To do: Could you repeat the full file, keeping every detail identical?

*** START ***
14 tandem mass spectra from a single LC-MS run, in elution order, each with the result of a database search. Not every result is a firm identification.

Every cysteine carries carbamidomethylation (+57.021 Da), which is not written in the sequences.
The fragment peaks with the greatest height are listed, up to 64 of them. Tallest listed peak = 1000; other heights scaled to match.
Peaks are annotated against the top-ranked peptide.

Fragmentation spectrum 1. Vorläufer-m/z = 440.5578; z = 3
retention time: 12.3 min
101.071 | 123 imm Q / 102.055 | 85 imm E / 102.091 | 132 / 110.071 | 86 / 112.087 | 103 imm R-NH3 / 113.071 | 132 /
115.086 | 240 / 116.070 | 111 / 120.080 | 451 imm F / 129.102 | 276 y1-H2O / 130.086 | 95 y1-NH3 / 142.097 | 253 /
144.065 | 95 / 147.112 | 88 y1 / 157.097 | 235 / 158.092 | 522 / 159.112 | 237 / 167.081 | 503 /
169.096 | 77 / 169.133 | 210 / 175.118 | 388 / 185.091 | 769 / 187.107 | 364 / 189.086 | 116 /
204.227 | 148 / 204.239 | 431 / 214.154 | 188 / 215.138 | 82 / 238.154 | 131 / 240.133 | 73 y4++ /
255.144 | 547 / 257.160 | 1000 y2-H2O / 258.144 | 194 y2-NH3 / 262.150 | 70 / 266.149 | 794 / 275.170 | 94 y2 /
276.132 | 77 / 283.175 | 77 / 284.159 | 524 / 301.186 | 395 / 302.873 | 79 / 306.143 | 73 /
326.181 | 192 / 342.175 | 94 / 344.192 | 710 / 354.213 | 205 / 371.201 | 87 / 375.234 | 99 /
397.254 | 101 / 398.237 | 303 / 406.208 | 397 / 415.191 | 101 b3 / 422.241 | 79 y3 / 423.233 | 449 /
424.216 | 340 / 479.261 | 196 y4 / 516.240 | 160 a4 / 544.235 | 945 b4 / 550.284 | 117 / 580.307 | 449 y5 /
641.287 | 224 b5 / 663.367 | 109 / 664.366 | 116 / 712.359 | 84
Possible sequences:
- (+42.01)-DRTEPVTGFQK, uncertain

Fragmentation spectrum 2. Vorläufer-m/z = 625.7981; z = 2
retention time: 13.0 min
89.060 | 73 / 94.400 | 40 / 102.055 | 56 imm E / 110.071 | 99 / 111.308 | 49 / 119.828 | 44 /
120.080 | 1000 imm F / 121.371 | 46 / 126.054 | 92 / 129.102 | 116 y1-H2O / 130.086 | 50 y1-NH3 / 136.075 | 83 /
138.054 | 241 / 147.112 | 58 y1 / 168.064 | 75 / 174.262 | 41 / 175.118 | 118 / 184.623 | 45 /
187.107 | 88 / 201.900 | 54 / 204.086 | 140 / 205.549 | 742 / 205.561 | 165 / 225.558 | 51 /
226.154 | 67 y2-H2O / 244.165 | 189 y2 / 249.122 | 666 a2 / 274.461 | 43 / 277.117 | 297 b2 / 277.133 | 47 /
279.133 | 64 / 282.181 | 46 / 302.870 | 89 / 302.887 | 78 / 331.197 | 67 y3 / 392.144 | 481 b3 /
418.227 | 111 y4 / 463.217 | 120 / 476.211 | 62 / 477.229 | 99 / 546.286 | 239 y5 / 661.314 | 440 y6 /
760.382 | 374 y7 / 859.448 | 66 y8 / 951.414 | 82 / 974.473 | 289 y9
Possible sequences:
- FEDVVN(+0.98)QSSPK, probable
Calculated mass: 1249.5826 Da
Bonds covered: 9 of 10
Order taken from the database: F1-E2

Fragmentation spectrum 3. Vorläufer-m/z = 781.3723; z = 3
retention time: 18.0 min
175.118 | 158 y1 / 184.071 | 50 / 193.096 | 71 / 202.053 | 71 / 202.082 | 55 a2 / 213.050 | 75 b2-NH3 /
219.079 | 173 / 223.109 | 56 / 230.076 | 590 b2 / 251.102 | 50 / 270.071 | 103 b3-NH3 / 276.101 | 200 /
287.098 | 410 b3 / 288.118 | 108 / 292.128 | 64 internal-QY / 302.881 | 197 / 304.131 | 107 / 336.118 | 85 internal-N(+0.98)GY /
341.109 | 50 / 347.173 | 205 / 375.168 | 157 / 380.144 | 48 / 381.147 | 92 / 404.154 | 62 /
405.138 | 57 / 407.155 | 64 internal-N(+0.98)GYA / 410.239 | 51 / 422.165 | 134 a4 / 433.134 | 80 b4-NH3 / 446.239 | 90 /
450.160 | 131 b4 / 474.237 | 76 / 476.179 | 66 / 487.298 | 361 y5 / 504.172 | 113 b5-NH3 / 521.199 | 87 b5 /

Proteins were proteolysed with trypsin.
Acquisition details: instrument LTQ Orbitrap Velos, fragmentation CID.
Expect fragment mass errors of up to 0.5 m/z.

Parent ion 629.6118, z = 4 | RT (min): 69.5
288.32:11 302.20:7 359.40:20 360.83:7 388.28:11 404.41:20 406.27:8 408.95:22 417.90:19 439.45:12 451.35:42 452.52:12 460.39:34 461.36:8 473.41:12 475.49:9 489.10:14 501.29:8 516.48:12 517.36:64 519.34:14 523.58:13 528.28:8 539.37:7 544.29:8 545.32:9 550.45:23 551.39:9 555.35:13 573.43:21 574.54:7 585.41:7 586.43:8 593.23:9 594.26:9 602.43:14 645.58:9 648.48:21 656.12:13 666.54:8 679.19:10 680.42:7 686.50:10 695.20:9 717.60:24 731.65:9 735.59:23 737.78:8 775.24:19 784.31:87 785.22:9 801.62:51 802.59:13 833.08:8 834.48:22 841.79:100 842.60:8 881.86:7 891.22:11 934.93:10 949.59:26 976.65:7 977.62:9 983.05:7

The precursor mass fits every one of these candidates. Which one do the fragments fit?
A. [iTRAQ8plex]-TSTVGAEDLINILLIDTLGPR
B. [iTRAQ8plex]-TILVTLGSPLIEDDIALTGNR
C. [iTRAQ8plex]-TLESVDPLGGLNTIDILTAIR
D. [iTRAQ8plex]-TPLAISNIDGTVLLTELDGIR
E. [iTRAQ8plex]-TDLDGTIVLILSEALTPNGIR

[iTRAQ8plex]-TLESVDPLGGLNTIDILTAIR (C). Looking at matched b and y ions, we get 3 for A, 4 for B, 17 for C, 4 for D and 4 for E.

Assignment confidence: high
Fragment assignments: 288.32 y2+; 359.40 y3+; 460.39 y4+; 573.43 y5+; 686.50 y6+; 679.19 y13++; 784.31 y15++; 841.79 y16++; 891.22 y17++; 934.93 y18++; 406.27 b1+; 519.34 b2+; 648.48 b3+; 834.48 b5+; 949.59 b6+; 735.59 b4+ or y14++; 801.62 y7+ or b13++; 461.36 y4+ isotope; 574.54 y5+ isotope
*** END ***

14 tandem mass spectra from a single LC-MS run, in elution order, each with the result of a database search. Not every result is a firm identification.

Every cysteine carries carbamidomethylation (+57.021 Da), which is not written in the sequences.
The fragment peaks with the greatest height are listed, up to 64 of them. Tallest listed peak = 1000; other heights scaled to match.
Peaks are annotated against the top-ranked peptide.

Fragmentation spectrum 1. Vorläufer-m/z = 440.5578; z = 3
retention time: 12.3 min
101.071 | 123 imm Q / 102.055 | 85 imm E / 102.091 | 132 / 110.071 | 86 / 112.087 | 103 imm R-NH3 / 113.071 | 132 /
115.086 | 240 / 116.070 | 111 / 120.080 | 451 imm F / 129.102 | 276 y1-H2O / 130.086 | 95 y1-NH3 / 142.097 | 253 /
144.065 | 95 / 147.112 | 88 y1 / 157.097 | 235 / 158.092 | 522 / 159.112 | 237 / 167.081 | 503 /
169.096 | 77 / 169.133 | 210 / 175.118 | 388 / 185.091 | 769 / 187.107 | 364 / 189.086 | 116 /
204.227 | 148 / 204.239 | 431 / 214.154 | 188 / 215.138 | 82 / 238.154 | 131 / 240.133 | 73 y4++ /
255.144 | 547 / 257.160 | 1000 y2-H2O / 258.144 | 194 y2-NH3 / 262.150 | 70 / 266.149 | 794 / 275.170 | 94 y2 /
276.132 | 77 / 283.175 | 77 / 284.159 | 524 / 301.186 | 395 / 302.873 | 79 / 306.143 | 73 /
326.181 | 192 / 342.175 | 94 / 344.192 | 710 / 354.213 | 205 / 371.201 | 87 / 375.234 | 99 /
397.254 | 101 / 398.237 | 303 / 406.208 | 397 / 415.191 | 101 b3 / 422.241 | 79 y3 / 423.233 | 449 /
424.216 | 340 / 479.261 | 196 y4 / 516.240 | 160 a4 / 544.235 | 945 b4 / 550.284 | 117 / 580.307 | 449 y5 /
641.287 | 224 b5 / 663.367 | 109 / 664.366 | 116 / 712.359 | 84
Possible sequences:
- (+42.01)-DRTEPVTGFQK, uncertain

Fragmentation spectrum 2. Vorläufer-m/z = 625.7981; z = 2
retention time: 13.0 min
89.060 | 73 / 94.400 | 40 / 102.055 | 56 imm E / 110.071 | 99 / 111.308 | 49 / 119.828 | 44 /
120.080 | 1000 imm F / 121.371 | 46 / 126.054 | 92 / 129.102 | 116 y1-H2O / 130.086 | 50 y1-NH3 / 136.075 | 83 /
138.054 | 241 / 147.112 | 58 y1 / 168.064 | 75 / 174.262 | 41 / 175.118 | 118 / 184.623 | 45 /
187.107 | 88 / 201.900 | 54 / 204.086 | 140 / 205.549 | 742 / 205.561 | 165 / 225.558 | 51 /
226.154 | 67 y2-H2O / 244.165 | 189 y2 / 249.122 | 666 a2 / 274.461 | 43 / 277.117 | 297 b2 / 277.133 | 47 /
279.133 | 64 / 282.181 | 46 / 302.870 | 89 / 302.887 | 78 / 331.197 | 67 y3 / 392.144 | 481 b3 /
418.227 | 111 y4 / 463.217 | 120 / 476.211 | 62 / 477.229 | 99 / 546.286 | 239 y5 / 661.314 | 440 y6 /
760.382 | 374 y7 / 859.448 | 66 y8 / 951.414 | 82 / 974.473 | 289 y9
Possible sequences:
- FEDVVN(+0.98)QSSPK, probable
Calculated mass: 1249.5826 Da
Bonds covered: 9 of 10
Order taken from the database: F1-E2

Fragmentation spectrum 3. Vorläufer-m/z = 781.3723; z = 3
retention time: 18.0 min
175.118 | 158 y1 / 184.071 | 50 / 193.096 | 71 / 202.053 | 71 / 202.082 | 55 a2 / 213.050 | 75 b2-NH3 /
219.079 | 173 / 223.109 | 56 / 230.076 | 590 b2 / 251.102 | 50 / 270.071 | 103 b3-NH3 / 276.101 | 200 /
287.098 | 410 b3 / 288.118 | 108 / 292.128 | 64 internal-QY / 302.881 | 197 / 304.131 | 107 / 336.118 | 85 internal-N(+0.98)GY /
341.109 | 50 / 347.173 | 205 / 375.168 | 157 / 380.144 | 48 / 381.147 | 92 / 404.154 | 62 /
405.138 | 57 / 407.155 | 64 internal-N(+0.98)GYA / 410.239 | 51 / 422.165 | 134 a4 / 433.134 | 80 b4-NH3 / 446.239 | 90 /
450.160 | 131 b4 / 474.237 | 76 / 476.179 | 66 / 487.298 | 361 y5 / 504.172 | 113 b5-NH3 / 521.199 | 87 b5 /

Proteins were proteolysed with trypsin.
Acquisition details: instrument LTQ Orbitrap Velos, fragmentation CID.
Expect fragment mass errors of up to 0.5 m/z.

Parent ion 629.6118, z = 4 | RT (min): 69.5
288.32:11 302.20:7 359.40:20 360.83:7 388.28:11 404.41:20 406.27:8 408.95:22 417.90:19 439.45:12 451.35:42 452.52:12 460.39:34 461.36:8 473.41:12 475.49:9 489.10:14 501.29:8 516.48:12 517.36:64 519.34:14 523.58:13 528.28:8 539.37:7 544.29:8 545.32:9 550.45:23 551.39:9 555.35:13 573.43:21 574.54:7 585.41:7 586.43:8 593.23:9 594.26:9 602.43:14 645.58:9 648.48:21 656.12:13 666.54:8 679.19:10 680.42:7 686.50:10 695.20:9 717.60:24 731.65:9 735.59:23 737.78:8 775.24:19 784.31:87 785.22:9 801.62:51 802.59:13 833.08:8 834.48:22 841.79:100 842.60:8 881.86:7 891.22:11 934.93:10 949.59:26 976.65:7 977.62:9 983.05:7

The precursor mass fits every one of these candidates. Which one do the fragments fit?
A. [iTRAQ8plex]-TSTVGAEDLINILLIDTLGPR
B. [iTRAQ8plex]-TILVTLGSPLIEDDIALTGNR
C. [iTRAQ8plex]-TLESVDPLGGLNTIDILTAIR
D. [iTRAQ8plex]-TPLAISNIDGTVLLTELDGIR
E. [iTRAQ8plex]-TDLDGTIVLILSEALTPNGIR

[iTRAQ8plex]-TLESVDPLGGLNTIDILTAIR (C). Looking at matched b and y ions, we get 3 for A, 4 for B, 17 for C, 4 for D and 4 for E.

Assignment confidence: high
Fragment assignments: 288.32 y2+; 359.40 y3+; 460.39 y4+; 573.43 y5+; 686.50 y6+; 679.19 y13++; 784.31 y15++; 841.79 y16++; 891.22 y17++; 934.93 y18++; 406.27 b1+; 519.34 b2+; 648.48 b3+; 834.48 b5+; 949.59 b6+; 735.59 b4+ or y14++; 801.62 y7+ or b13++; 461.36 y4+ isotope; 574.54 y5+ isotope